Sex has nothing to do with a happy marriage vs. sex has everything to do with a happy marriage.  

There’s an old saying that sex is 10% of a relationship when it’s going well, and 90% when it’s not. Sex is the glue that keeps a marriage together; it’s the one thing that separates marriage from friendship. It’s not true that “marriage is where sex goes to die.” Overall, the majority of couples are satisfied with their sex lives; however, it’s normal to have great times and slow times. If there’s a problem, get some help, because sex is an important part of marriage. It’s just not the only thing to keep a couple together.  

Children make a marriage happier.  

The common wisdom on this one is that, of course, children make a marriage happier. Matthew Johnson, Ph.D., director of the Marriage and Family Studies Laboratory at Binghamton University, State University of New York, surveyed about thirty years’ of research on marriage and discovered marital satisfaction declines when couples become parents, despite inpidually stating that being a parent is their greatest joy. Couples without children tend to be happier overall than couples with children. Not an argument for not having children, but one for recognizing the toll children can take on a relationship and preparing for it.

You should be totally honest with each other at all times.  

Think about this one. Think about all the random thoughts going through your head in an average day and how many of them are total nonsense. Many of those thoughts change when you get more information, when the weather changes, you have something to eat, or when circumstances change. The point of this is not every thought needs to be expressed. And just because your partner is the one who promised to love and cherish you doesn’t mean you get to dump on them. Because, after all, you promised to love and cherish them, too. Right? And would you want your partner saying to you every random thought in their head, no matter how hurtful or ultimately untrue? Didn’t think so. Most of the time it’s important to be honest, but there’s also a time to hold your tongue.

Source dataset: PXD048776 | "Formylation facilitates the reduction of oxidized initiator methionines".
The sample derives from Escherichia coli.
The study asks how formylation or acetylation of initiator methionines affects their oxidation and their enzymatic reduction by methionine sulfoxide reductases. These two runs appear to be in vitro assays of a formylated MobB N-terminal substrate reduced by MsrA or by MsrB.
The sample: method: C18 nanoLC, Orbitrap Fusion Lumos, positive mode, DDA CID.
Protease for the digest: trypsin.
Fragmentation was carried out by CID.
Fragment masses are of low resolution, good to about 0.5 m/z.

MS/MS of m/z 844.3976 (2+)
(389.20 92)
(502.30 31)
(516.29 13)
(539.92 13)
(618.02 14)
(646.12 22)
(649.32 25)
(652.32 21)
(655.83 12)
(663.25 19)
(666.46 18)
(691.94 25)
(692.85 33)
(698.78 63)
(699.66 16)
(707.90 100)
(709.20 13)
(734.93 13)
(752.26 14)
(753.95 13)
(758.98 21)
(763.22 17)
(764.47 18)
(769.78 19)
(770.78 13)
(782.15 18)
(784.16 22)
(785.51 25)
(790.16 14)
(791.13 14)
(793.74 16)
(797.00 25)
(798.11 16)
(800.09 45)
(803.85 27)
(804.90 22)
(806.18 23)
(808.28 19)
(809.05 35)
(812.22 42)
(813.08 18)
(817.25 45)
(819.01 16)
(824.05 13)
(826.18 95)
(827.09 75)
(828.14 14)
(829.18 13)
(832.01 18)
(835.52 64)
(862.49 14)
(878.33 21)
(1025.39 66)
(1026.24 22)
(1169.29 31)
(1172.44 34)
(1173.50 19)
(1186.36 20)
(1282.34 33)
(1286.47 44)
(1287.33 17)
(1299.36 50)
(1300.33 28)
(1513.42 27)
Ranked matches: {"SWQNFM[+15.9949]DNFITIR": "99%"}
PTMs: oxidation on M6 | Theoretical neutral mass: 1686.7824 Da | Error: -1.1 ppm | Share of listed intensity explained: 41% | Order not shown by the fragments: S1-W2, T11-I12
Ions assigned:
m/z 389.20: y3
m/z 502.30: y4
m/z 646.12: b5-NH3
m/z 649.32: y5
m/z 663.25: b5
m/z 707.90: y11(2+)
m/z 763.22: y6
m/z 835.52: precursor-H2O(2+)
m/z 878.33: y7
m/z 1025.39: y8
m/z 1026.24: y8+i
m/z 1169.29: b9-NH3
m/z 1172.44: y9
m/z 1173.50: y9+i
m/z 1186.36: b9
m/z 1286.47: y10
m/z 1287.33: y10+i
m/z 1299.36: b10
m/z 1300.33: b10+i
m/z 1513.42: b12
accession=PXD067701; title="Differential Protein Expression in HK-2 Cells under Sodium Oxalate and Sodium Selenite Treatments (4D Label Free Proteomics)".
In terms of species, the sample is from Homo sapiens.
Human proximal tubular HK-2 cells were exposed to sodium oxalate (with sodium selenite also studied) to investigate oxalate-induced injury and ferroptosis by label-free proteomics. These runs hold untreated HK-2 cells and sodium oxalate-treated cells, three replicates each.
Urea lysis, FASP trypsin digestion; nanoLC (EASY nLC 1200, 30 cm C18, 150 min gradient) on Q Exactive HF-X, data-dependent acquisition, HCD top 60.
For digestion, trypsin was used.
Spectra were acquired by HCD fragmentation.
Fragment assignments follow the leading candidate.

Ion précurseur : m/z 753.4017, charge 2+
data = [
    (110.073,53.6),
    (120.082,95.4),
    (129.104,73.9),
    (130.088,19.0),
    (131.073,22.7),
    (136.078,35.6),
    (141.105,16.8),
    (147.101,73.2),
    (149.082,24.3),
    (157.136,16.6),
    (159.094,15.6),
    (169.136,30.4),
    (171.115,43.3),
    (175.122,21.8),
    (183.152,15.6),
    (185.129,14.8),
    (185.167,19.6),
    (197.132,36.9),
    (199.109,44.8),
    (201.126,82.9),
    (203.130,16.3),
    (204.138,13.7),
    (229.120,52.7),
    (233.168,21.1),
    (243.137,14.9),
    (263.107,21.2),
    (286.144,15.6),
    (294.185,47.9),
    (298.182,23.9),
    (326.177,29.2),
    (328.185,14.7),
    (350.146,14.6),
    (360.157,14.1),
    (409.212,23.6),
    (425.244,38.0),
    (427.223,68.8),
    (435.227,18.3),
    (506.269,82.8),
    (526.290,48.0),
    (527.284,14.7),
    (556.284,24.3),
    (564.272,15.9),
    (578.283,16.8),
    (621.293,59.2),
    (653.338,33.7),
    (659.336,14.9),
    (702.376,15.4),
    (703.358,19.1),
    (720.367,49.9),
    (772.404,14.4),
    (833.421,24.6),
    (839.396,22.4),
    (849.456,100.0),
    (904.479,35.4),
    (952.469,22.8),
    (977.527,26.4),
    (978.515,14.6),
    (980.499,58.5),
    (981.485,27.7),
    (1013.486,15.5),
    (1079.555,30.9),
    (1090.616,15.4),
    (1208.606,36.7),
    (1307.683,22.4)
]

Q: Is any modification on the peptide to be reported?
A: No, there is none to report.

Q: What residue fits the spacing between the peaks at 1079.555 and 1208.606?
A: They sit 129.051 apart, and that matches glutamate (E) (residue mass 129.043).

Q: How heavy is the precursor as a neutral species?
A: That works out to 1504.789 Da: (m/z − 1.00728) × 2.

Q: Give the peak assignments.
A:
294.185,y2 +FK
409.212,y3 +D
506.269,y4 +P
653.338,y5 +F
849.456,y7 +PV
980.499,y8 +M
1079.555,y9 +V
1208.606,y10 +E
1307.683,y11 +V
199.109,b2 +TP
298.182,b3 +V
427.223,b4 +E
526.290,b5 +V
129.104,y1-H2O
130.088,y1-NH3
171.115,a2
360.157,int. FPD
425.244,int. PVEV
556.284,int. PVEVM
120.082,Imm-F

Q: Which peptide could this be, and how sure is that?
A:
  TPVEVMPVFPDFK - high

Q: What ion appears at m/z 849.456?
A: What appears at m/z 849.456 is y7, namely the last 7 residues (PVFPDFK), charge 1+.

As any therapist who’s seen couples can testify, there are many more myths. Don’t believe every love song or movie. Love is grand and it is all around. But R-E-S-P-E-C-T (thank you, Aretha) is a vital component of a good marriage, as are kindness and patience. And attention. Start with combating the myths, and we’ll continue from there another time.

Are you and your spouse in need of counseling? Contact Mercy Concern for an appointment.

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Behavioral Health, Love & Marriage

About Gail Snyder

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Gail Snyder manages Mercy Professional Counseling Services and Mercy Concern: Employee Assistance Program, located in Canton and Akron, Ohio. She holds a master’s degree in counseling and human development and is a licensed professional clinical counselor with supervisory endorsement. She specializes in emotional trauma and is certified in Eye Movement Desensitization and Reprocessing Therapy, an approved evidence-based treatment for post-traumatic stress disorder. She has been with Mercy for over twenty years as a counselor and a consultant for businesses, leadership, and human resources in behavioral risk management.